Response-Able Parent Newsletter #77

October 9, 2008

Welcome! This is a free newsletter on becoming a Response-Able parent raising Response-Able children.


Mission Statement

Our mission is to strengthen families and improve parent communication skills (including our own) by helping parents learn practical, usable verbal strategies for raising responsible, caring, confident children.

If you are unable to receive HTML format e-mails, please copy and paste the link below to view this newsletter.


http://www.mynewsletterbuilder.com/tools/view_newsletter.php?newsletter_id=1409744141


In This Issue

1.  Quote

2.  Spirit Whisperer Contemplation
3.  Bumper Sticker
4.  Article: The 10 Best/10 Worst Things You Can Say to Your Children about Money
5.  We Get E-mail


1. Quote

"Having children makes you no more a parent than having a piano makes you a pianist."

Michael Levine


2. Spirit Whisperer Contemplation

Today, choose to be the parent you always wanted to be. Don't think about it. Don't analyze it. Just be it.


3. Bumper Sticker

Noticed on a red Dodge Ram Charger in Omaha, NE:

 

If You Met My Family

You'd Understand.

 


4. Article: Money Talk: The 10 Best/10 Worst Things You Can Say to Your Children about Money

Thomas Haller and Chick Moorman

 

Home foreclosures, rising gas prices, increased unemployment, stock market instability, skyrocketing health-care costs, businesses downsizing, education budget cuts, and the failures of mortgage companies dominate the news. Many families are feeling the pinch and more than a degree of fear about money.

 

So how do aware parents talk to their children about the family financial situation and money problems they may be experiencing? Many parents do not know how, do not want to, or lack the communication skills necessary to talk to their children about money in general. So when a money crisis develops, the potential to pass fearful and negative attitudes toward money to the next generation increases.

 

How effective are you at talking about money? What words do you use when you talk about money in front of or directly to your children? Below you will find a list of the ten best/ten worst things you can say to your children about money. Use it to gauge your money talk skill level.

 

10 Best

 

1.      "It's allowance time. Everybody get your envelopes!" One of the main reasons for having allowances is to teach children about budgeting. The envelope system will help you do that. Children are concrete thinkers, meaning that if it is not in their hands, it is not in their minds. Envelopes will help you make the teaching of budgeting a concrete process. Label envelopes with several budget areas, including savings, investment, charity, and spending. Children can divide their own allowance by placing the amount of money they choose in the appropriate envelopes.

 

2.      "I'm willing to pay part of it." This phrase is useful when your child wants something that exceeds the amount you have earmarked in your budget. If you have 80 dollars set aside for sneakers and he or she wants a pair that costs over 100 dollars, this sentence defines your limit. It also invites the child to take responsibility for coming up with the difference. It curbs feelings of entitlement and allows children to take ownership for achieving their desires. In addition, if some of their money is invested in the article they are more likely to take care of it.

 

3.      "Did you bring any of your money?" This money talk question is helpful for those situations where children ask impulsively for things while you are shopping. It helps them to see that they need to use forethought in the money purchases they make.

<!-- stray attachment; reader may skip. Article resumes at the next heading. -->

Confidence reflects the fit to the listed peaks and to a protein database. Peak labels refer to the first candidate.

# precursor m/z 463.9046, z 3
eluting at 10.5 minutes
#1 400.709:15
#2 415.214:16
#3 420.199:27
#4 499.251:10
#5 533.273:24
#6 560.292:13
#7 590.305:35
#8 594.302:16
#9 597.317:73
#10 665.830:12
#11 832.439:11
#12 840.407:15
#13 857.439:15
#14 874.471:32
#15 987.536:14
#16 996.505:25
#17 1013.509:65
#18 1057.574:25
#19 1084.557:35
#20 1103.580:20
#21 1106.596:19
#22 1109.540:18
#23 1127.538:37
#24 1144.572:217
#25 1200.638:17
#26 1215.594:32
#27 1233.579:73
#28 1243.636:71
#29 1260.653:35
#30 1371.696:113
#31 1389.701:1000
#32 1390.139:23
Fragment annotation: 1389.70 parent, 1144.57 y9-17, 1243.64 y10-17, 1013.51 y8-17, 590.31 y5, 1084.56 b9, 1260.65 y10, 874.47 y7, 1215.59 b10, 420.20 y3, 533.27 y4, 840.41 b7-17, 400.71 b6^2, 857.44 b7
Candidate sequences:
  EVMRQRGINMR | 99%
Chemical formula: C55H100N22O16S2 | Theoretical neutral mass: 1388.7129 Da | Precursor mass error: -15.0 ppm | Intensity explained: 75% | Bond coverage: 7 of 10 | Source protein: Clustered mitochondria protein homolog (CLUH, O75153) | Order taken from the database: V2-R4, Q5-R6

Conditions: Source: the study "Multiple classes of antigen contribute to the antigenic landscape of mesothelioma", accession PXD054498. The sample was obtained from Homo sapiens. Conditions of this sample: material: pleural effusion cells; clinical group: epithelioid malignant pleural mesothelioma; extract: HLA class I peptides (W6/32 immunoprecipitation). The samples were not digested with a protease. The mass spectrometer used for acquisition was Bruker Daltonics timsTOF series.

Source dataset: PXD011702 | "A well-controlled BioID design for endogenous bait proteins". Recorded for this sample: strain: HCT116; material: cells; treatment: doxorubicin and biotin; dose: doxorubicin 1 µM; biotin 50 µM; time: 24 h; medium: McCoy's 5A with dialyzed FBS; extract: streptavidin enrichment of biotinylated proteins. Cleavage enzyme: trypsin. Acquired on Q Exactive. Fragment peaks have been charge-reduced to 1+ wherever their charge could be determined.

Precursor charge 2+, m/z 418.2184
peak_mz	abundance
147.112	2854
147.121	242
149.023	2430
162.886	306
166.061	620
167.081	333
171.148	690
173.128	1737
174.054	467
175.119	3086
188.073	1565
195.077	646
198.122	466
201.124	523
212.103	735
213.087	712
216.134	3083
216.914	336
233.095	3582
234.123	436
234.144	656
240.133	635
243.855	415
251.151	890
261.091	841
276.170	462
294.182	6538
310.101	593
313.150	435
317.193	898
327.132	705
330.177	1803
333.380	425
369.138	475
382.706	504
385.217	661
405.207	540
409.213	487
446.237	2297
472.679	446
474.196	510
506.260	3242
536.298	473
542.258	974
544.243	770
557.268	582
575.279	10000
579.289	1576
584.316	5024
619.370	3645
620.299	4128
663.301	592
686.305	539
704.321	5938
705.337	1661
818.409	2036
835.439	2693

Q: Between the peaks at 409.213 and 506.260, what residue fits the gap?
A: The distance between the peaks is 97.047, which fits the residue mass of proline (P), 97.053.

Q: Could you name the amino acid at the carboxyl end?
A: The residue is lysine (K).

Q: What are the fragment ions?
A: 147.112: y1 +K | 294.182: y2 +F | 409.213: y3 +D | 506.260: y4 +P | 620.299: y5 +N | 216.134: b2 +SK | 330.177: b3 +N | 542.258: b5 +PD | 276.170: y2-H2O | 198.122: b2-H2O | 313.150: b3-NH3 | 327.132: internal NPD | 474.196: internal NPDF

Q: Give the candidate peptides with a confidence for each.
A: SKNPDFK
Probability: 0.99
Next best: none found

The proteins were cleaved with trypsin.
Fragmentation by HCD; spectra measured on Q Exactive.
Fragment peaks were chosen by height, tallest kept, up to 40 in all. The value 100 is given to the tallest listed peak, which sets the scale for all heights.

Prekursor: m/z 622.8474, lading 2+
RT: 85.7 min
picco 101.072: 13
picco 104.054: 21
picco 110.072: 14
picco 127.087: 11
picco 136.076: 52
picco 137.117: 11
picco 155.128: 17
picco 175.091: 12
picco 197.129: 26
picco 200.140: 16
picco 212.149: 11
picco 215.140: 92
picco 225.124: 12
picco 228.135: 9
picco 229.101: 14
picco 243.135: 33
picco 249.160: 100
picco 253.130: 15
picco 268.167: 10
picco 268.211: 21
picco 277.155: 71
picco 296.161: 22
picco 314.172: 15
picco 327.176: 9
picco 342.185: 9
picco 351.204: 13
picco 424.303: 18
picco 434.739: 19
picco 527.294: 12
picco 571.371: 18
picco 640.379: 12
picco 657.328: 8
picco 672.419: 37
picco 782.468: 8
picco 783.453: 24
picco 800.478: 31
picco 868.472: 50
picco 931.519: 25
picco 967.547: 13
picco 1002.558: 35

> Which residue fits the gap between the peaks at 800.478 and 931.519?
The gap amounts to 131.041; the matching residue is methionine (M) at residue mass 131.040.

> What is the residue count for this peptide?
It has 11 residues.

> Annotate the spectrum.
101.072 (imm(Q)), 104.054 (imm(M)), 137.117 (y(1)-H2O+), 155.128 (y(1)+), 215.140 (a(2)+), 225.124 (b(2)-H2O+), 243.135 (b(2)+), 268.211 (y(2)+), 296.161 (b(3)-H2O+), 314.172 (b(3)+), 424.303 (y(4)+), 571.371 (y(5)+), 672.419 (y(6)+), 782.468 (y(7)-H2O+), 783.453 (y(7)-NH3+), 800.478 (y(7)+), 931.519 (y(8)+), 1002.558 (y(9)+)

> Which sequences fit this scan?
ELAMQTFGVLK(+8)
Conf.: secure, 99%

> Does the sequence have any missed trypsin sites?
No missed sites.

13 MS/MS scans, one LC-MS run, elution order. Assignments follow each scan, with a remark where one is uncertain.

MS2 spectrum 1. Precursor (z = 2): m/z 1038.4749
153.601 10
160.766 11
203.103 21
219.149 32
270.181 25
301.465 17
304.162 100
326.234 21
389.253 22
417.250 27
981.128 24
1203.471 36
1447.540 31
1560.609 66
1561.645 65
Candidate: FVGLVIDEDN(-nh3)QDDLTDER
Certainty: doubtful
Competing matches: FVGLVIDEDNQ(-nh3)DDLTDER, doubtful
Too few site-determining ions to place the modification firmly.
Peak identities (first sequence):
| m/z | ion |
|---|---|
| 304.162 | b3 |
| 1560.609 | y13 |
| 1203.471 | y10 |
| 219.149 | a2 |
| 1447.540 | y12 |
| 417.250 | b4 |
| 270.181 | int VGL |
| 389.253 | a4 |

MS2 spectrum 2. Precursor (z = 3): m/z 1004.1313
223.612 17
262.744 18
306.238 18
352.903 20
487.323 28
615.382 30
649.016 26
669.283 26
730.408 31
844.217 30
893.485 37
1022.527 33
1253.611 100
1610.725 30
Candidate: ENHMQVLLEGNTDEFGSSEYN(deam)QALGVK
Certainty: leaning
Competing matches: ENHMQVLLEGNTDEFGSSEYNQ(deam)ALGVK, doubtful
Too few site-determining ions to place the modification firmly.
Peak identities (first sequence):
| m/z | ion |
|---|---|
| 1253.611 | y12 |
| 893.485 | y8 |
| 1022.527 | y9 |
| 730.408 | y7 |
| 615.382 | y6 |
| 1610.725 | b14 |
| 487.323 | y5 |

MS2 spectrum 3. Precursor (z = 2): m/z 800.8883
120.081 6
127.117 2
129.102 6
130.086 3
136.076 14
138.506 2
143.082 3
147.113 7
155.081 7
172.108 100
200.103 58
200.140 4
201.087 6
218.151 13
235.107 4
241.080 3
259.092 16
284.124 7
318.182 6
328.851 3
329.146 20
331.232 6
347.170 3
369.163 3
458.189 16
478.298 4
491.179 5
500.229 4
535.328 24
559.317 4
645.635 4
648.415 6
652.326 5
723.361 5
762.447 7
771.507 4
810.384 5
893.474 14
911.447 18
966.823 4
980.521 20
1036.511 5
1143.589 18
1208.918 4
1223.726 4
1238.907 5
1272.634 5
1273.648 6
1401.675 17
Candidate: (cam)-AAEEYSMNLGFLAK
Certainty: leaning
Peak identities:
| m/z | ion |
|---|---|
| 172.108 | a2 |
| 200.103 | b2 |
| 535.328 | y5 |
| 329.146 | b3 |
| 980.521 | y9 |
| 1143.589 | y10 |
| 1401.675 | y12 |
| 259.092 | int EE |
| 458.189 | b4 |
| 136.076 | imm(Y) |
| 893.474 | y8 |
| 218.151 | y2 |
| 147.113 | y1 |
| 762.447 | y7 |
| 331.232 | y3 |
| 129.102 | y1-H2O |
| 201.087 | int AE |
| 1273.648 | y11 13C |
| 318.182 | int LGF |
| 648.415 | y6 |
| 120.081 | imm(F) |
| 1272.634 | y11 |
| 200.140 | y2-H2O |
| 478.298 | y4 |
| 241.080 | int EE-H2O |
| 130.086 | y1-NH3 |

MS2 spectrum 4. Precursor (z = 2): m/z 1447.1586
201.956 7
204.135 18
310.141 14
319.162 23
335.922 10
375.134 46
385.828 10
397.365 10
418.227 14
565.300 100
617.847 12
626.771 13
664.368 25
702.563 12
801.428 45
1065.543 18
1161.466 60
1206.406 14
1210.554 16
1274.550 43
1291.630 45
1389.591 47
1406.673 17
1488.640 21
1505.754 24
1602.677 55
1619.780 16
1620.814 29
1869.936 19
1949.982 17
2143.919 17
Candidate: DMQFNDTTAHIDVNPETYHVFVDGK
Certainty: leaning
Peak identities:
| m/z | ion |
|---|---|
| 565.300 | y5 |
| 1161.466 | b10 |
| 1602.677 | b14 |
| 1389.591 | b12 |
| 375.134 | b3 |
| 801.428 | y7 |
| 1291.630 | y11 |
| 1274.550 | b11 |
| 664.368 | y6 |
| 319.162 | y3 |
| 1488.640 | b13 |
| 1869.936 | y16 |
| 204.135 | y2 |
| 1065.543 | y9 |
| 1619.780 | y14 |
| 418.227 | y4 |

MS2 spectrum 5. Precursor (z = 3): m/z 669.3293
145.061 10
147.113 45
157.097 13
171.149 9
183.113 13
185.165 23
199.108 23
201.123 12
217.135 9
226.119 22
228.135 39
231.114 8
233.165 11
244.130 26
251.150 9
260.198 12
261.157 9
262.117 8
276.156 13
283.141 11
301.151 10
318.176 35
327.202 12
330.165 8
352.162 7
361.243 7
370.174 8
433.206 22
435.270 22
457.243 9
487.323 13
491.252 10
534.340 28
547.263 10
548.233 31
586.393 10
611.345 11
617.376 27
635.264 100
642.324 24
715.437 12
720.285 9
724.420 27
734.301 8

4.      "The car needs to be washed. What do you think that's worth?" The purpose of a child's allowance is to help him or her learn how to spend, save, and use money. If your child wants or feels he or she needs more money than the allowance provides, there are additional ways to get it. Doing out-of-the-ordinary jobs around the house, over and above their normal chores, is one way for your children to earn additional income. This will help them internalize the concept that if they want more they can work more.

 

5.      "Help me figure out the tip." This type of money talk helps children in several ways. In addition to providing a real-life opportunity to use basic math skills, it makes them aware of the cost of the meal so they can appreciate what is being provided for them. Learning about tipping also gives children the message that appreciation of service provided is customarily expressed in the form of a tip.

 

6.      "Oh, I think you gave me the wrong change." Allow your children to overhear you telling cashiers or waiters when the change is incorrect. If you were shortchanged, it models sticking up for yourself. If you received too much change, your words demonstrate honesty and communicate integrity around money.

 

7.      "Our charity jar is almost full. What should we do with the money this time?" Teach the charity habit by contributing to a charity jar regularly at allowance time. Set a goal as a family regarding how much you want to accumulate during a specific time frame. Watch as the jar fills up with the individual family contributions. Decide together where to donate the money. Give your children opportunities to have input on this important decision.

         

8.      "Wow! I found a quarter. The money just keeps on coming." Money comes to us in a variety of ways and in unexpected times and places. Finding a coin on the ground is a sign that the universe is continually active in providing money for those who are open to receiving it. Stay open and allow the Attraction Principle to bring you money even in the smallest of ways. It is a sign that more it is on the way. Express your appreciation for what you receive verbally so that your children can hear your gratefulness.